Great Wildebeest Migration

Posted August 6th, 2011 by   |  Photography, Travel  |  Permalink

Each time we go to Tanzania, one of our main goals is to photograph the great migration. Literally, millions of animals participate in this spectacle that brings them through the Serengeti and through the two great East African nations of Tanzania and Kenya.

This is the image people think of when they imagine the wildebeest migration. Millions of animals for as far as the eye can see. Nikon D300, 70-200mm f2.8.

This is the image people think of when they imagine the wildebeest migration. Millions of animals for as far as the eye can see. Nikon D300, 200-400mm f4.

The difficult part of planning trips to Tanzania is that you never know exactly where the herds will be. The Serengeti is a massive area and the animals always follow the rains. If the rain doesn’t fall in the plains, then the animals stay in the Northern areas in the higher woodlands. While the animals are in the northern forests, you don’t see the massive herds because the animals are scattered throughout the woodlands.

The herds are streaming out of the woodlands and heading for the open plains. Nikon D300s, 200-400mm, five image panorama.

The herds are streaming out of the woodlands and heading for the open plains. Nikon D300s, 200-400mm, five image panorama.

You know the animals are all around you, but you don’t get the grand sense of scale you normally see in the plains.

Some years the rains don't fall in the plains, so the wildebeest stay in the woodlands. Nikon D300s, 200-400mm f4.

Some years the rains don't fall in the plains, so the wildebeest stay in the woodlands. Nikon D300s, 200-400mm f4.

Once the rains begin to fall, there’s a massive movement to the open plains where you can see wildebeest from horizon to horizon. The sight is quite something to behold. So are the flies!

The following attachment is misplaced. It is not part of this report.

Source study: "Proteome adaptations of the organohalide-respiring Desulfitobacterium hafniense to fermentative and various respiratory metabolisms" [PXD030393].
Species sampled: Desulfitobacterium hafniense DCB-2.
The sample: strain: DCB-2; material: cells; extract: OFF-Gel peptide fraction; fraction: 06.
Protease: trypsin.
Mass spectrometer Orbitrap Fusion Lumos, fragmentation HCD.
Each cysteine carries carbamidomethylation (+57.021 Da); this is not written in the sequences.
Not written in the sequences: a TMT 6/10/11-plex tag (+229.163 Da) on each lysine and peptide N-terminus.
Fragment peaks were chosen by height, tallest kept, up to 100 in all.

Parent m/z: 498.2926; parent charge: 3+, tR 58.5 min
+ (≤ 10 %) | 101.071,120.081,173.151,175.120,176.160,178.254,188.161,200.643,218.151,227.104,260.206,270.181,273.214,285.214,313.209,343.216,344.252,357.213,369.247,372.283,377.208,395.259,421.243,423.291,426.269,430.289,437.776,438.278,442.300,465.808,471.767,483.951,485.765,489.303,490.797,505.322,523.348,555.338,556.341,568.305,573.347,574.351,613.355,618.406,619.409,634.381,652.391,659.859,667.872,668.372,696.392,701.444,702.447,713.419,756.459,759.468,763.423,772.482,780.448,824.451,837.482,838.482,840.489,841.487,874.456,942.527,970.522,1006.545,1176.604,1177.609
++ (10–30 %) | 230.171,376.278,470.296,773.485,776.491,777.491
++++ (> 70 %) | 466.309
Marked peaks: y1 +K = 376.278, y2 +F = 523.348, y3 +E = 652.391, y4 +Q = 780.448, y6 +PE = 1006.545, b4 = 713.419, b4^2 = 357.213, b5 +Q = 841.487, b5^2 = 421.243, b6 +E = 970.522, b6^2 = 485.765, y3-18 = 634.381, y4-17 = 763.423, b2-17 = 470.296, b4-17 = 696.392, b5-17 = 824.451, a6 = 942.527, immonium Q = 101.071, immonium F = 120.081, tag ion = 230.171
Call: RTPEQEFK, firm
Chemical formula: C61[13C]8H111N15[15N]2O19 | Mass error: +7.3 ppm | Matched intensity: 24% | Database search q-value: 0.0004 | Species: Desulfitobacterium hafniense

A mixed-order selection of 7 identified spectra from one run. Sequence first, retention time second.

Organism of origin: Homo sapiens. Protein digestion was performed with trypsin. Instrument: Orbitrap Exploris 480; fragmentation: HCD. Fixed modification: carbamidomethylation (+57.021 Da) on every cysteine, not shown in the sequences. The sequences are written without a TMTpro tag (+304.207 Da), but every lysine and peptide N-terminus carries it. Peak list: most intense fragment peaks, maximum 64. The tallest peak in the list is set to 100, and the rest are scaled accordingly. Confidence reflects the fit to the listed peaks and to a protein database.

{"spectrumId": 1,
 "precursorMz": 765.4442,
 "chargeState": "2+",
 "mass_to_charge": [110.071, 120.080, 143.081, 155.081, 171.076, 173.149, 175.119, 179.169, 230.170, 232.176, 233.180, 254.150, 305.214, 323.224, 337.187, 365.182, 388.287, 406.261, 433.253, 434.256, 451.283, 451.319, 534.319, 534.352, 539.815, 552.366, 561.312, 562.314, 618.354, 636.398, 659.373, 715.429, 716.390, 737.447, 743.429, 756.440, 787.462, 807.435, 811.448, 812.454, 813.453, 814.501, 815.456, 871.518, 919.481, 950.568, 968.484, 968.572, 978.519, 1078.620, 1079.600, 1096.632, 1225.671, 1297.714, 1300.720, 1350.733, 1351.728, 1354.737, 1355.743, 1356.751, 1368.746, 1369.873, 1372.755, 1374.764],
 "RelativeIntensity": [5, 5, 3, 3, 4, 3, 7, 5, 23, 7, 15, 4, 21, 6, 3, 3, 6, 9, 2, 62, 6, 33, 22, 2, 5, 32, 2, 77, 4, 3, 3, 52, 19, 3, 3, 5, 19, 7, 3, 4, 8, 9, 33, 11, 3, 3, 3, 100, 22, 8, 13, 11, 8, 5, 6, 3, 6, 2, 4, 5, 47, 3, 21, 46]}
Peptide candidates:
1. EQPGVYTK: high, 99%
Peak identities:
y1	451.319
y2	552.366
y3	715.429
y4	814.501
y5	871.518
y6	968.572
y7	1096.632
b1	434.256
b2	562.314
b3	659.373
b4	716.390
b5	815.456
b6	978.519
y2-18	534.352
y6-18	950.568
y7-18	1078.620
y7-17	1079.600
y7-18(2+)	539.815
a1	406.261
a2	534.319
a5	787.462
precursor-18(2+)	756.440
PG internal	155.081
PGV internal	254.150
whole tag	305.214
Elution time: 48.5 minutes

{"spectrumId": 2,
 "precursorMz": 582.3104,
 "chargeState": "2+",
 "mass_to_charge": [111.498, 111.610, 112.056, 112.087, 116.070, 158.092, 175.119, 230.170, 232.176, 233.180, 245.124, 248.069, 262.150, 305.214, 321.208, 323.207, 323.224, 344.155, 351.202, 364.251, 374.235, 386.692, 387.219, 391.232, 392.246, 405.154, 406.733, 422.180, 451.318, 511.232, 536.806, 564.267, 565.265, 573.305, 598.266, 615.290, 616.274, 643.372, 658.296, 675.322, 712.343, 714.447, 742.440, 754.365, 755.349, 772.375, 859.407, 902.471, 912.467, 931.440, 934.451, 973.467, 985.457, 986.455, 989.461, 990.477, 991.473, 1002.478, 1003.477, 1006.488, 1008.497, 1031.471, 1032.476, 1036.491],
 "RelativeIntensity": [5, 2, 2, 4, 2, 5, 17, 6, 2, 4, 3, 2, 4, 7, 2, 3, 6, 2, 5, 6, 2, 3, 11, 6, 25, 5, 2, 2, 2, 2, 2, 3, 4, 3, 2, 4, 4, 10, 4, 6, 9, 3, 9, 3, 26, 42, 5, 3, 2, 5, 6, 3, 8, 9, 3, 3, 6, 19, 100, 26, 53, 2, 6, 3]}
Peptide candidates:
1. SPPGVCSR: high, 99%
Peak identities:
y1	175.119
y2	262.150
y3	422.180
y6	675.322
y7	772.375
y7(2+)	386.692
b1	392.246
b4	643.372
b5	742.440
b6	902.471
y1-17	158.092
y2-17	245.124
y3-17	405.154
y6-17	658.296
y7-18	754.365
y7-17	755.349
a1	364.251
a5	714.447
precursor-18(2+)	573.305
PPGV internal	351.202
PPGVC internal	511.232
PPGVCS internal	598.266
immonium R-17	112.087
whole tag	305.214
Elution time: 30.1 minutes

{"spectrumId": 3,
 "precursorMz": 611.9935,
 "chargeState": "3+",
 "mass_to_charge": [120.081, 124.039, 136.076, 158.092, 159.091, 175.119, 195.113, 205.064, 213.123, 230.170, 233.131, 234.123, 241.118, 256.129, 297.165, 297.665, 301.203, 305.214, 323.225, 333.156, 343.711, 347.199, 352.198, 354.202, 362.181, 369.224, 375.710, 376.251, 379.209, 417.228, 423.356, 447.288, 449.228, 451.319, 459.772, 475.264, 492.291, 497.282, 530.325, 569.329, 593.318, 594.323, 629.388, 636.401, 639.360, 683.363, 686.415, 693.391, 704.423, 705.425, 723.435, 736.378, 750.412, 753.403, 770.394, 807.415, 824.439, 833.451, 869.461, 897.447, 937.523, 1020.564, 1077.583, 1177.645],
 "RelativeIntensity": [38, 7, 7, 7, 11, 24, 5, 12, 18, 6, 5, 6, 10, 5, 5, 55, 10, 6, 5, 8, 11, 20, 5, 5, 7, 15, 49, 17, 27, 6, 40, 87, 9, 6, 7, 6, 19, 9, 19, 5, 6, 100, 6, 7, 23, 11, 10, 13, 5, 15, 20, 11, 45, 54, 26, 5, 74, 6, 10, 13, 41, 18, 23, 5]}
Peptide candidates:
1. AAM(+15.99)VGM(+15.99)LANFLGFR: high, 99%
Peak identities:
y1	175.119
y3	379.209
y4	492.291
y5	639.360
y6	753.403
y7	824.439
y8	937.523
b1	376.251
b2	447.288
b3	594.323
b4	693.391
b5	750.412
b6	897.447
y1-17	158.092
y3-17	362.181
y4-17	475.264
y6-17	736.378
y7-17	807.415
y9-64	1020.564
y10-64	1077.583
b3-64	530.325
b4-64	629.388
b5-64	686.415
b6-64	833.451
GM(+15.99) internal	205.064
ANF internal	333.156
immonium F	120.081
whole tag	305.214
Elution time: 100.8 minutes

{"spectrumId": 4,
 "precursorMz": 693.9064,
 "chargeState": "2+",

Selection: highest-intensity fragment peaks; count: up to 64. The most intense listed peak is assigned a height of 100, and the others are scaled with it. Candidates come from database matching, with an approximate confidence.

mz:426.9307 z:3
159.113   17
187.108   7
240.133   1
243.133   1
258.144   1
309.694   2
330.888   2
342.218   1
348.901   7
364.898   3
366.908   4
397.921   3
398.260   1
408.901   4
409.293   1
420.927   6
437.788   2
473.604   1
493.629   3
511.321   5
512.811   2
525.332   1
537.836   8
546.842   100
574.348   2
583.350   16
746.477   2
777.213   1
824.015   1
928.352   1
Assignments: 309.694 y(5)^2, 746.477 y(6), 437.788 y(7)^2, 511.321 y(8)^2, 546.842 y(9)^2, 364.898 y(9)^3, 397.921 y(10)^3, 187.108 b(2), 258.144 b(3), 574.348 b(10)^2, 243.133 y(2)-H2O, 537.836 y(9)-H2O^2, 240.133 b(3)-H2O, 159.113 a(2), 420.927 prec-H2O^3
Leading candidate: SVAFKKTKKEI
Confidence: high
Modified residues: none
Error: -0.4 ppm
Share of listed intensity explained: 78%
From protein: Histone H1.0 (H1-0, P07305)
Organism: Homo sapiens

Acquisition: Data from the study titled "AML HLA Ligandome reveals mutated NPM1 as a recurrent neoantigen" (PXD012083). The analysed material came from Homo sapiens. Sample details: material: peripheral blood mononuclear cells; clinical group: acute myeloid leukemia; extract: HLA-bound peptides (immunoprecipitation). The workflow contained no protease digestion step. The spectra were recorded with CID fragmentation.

Falling rains mean green grass. The wildebeest follow the rains simply to live. There were over 200,000 wildebeest in front of me when I took this image! Nikon D700, 70-200mm f2.8.

Falling rains mean green grass. The wildebeest follow the rains simply to live. There were over 200,000 wildebeest in front of me when I took this image! Nikon D700, 70-200mm f2.8.

Wildebeest live all throughout the Tanzanian national parks. They are scattered throughout the country, so you don’t necessarily need to track down the migrating herds to find them. In fact, you’ll see more wildebeest than almost any other animal on Safari. Some people love photographing them since they have such interesting faces and horns. Other people take one pic and that’s enough.

Wildebeest are everywhere in Tanzanian national parks. This group is not a part of the great migration and is located further south in Tarangire NP. Nikon D90, 24-70mm f2.8

Wildebeest are everywhere in Tanzanian national parks. This group is not a part of the great migration and is located further south in Tarangire NP. Nikon D90, 24-70mm f2.8

On our November safari, we photograph the herds as they are leaving the Mara River and headed to the grasslands. During the May safari, we photograph the wildebeest rut on the central plains. Both trips offer great opportunities for migration photography.





Life on the Mara River, Tanzania

Posted January 13th, 2011 by   |  Photography, Travel  |  Permalink